Note: It will often be the case that an employer can meet the requirements of both federal law and the City’s Paid Sick Leave Law at the same time by allowing time off with pay. Moreover, leave an employer provides under the Paid Sick Leave Law would generally count toward meeting obligations under federal and state law, even though additional leave may be required under those laws.

2. Is leave under the Family Medical Leave Act (FMLA), the Americans with Disabilities Act (ADA), and the State Human Rights law paid leave?
No. These federal and state laws do not require employers to give time off with pay.

3. What are some of the other differences between the Family Medical Leave Act (FMLA) and the Paid Sick Leave Law?
The FMLA provides qualified employees with 12 weeks of job-protected unpaid leave for specific purposes. The FMLA only applies to employers that meet certain criteria and only eligible employees are entitled to take FMLA leave. For more information concerning the FMLA, visit the U.S. Department of Labor website at http://www.dol.gov/whd/regs/compliance/whdfs28.pdf.

4. Can an employee’s use of sick leave be counted toward leave under other laws?
Yes. An employee’s use of sick leave may be counted toward concurrent leave under federal or state law, such as the FMLA.



VIII. RETALIATION


1. Can an employer retaliate against an employee for using sick leave?
No. Retaliation is illegal. An employer cannot retaliate against an employee for exercising or attempting to exercise rights under the law, including:
  • requesting and using sick leave;
  • filing a complaint for alleged violations of the law with DCA;
  • communicating with any person, including coworkers, about any violation of the law;
  • participating in an administrative or judicial action regarding an alleged violation of the law; or
  • informing another person of that person’s potential rights

2. What is retaliation?
Retaliation is any act that is reasonably likely to deter an employee from exercising rights guaranteed under the law and includes any threat, discipline, discharge, demotion, suspension, or reduction in employee hours. For example, an employer who physically threatens an employee outside of the workplace may be found to be committing a retaliatory act.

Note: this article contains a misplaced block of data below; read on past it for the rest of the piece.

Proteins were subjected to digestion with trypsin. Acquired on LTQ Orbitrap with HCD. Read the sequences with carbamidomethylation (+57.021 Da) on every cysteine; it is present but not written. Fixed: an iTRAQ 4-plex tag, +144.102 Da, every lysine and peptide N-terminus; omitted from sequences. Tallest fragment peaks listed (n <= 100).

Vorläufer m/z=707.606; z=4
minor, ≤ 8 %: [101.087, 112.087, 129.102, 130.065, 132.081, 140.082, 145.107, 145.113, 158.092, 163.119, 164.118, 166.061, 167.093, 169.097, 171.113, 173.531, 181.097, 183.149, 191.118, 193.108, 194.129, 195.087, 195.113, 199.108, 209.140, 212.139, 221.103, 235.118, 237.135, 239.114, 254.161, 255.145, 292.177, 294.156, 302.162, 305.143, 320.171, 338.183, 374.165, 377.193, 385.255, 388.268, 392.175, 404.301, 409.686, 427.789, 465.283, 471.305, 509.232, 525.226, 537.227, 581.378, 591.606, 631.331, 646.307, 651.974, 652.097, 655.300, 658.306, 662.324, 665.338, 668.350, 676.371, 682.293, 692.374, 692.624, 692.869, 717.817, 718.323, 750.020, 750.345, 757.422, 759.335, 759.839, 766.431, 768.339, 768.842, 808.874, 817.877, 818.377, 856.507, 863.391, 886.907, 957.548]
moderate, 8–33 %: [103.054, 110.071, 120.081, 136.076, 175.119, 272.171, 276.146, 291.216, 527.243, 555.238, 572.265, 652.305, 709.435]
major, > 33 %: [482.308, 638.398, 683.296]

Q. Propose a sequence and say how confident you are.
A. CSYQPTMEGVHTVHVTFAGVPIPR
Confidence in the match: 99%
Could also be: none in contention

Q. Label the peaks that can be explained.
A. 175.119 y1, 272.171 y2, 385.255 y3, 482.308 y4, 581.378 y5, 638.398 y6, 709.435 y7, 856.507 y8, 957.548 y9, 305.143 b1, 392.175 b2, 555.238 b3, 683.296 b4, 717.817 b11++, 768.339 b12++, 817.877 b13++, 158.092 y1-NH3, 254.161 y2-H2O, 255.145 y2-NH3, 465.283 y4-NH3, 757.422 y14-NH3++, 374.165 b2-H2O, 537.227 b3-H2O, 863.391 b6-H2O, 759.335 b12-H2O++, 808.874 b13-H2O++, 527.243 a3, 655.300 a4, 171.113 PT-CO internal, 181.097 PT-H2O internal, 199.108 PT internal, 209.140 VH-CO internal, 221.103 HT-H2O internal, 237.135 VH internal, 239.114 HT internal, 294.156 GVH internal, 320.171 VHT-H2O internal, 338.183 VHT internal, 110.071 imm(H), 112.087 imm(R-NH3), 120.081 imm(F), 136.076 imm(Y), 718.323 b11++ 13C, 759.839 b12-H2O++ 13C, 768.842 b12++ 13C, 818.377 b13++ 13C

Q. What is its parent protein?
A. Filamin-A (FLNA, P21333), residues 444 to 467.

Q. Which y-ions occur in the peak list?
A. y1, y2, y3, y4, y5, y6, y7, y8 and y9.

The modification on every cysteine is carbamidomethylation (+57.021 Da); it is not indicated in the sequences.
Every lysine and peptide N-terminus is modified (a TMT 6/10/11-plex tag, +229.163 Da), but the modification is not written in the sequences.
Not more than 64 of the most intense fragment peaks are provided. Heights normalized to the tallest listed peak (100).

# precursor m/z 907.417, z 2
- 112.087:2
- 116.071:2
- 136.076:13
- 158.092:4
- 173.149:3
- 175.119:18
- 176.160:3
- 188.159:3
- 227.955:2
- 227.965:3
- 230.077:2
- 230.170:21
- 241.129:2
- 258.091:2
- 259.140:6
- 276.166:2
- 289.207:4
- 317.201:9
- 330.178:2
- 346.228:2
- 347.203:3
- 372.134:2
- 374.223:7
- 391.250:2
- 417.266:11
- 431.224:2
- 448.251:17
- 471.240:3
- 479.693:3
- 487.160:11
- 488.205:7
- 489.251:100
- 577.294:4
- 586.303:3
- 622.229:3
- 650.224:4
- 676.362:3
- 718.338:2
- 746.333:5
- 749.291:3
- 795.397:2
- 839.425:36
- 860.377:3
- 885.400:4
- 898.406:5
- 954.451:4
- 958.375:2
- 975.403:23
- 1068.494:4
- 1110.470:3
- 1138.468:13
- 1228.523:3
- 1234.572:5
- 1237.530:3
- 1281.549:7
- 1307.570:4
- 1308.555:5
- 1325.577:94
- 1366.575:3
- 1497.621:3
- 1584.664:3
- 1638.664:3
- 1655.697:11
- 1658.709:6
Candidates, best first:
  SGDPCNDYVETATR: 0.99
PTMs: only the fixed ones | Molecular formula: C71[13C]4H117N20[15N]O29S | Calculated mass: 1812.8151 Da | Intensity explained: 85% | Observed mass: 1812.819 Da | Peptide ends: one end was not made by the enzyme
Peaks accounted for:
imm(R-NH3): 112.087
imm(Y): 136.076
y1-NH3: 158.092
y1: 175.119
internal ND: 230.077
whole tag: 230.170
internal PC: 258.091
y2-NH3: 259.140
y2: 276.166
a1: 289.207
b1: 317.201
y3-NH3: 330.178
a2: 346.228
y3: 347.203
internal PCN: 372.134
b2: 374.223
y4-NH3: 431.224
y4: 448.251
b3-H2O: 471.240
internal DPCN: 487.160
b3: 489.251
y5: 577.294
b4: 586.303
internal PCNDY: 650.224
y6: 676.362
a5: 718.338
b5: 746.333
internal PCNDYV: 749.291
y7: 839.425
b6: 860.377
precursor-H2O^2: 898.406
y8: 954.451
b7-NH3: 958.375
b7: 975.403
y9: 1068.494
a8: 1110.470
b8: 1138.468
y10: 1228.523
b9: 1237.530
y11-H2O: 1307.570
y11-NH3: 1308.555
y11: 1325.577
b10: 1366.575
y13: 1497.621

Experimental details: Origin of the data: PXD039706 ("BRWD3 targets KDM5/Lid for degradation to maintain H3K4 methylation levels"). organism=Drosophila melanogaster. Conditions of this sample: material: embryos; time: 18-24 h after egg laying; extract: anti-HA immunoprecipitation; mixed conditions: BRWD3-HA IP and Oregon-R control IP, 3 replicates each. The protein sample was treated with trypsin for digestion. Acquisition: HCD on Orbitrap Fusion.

Retaliation is established when DCA shows that a protected activity was a motivating factor for a retaliatory act, even when other factors also motivated the adverse employment action.

3. Does the law protect an employee from retaliation if the employee mistakenly, but in good faith, alleges a violation?
Yes.


IX. NOTICE TO EMPLOYEES


1. Are employers required to give employees notice of their right to sick leave?
Yes. Employers must give the Notice of Employee Rights created by DCA to covered new employees when they begin employment and to covered existing employees by May 1, 2014. The written notice must include:
  • Accrual and use of sick leave
  • Employer’s calendar year
  • Right to be free from retaliation
  • Right to file a complaint
Notices are available in 26 different languages at nyc.gov/PaidSickLeave. On the notice, DCA encourages employees to keep a copy of the notice and all documents that show amount of sick leave and sick leave accrual and use.

2. What do I do if my employer hasn’t given me the Notice of Employee Rights or any other information about paid sick leave?
If you are covered under the Paid Sick Leave Law, ask your employer about the Notice of Employee Rights and if they have been tracking accrual of leave under the law. Your employer can find information about the law and their responsibilities in multiple languages at www.nyc.gov/PaidSickLeave or by calling 311. If your employer still does not provide the Notice of Employee Rights or isn’t accruing leave, please file a complaint with DCA at www.nyc.gov/PaidSickLeave or by calling 311.

3. For an employer based outside New York City whose employees work in New York City, when must the employer provide employees with the Notice of Employee Rights?
Employers are required to give notice of the right to sick leave to an employee once that employee begins to perform work for that employer while physically located in New York City.

4. In what language must the employer provide the Notice of Employee Rights?
An employer must provide the employee with the Notice of Employee Rights in English and, if available on the DCA website, the employee’s primary language.

5. How should the employer provide the Notice of Employee Rights to employees?
The employer must use a delivery method that reasonably ensures that employees receive the notice. For example, an employer may provide the notice to each employee personally or by regular mail or by email or deliver the notice to the employee by including it in new hire materials if the employer gives those materials directly to the employee. An employer cannot post the notice instead of individually delivering the notice to employees.

6. Should an employer save a signed copy of the Notice of Employee Rights or an email receipt for the notice?
Yes. The law requires employers to keep or maintain records establishing the date the notice was provided to an employee and proof that the notice was received by the employee. Saving signed copies of the notice or email receipts are good ways to document that employers gave employees the required notice.

7. Does the Notice of Employee Rights have to be posted in the workplace?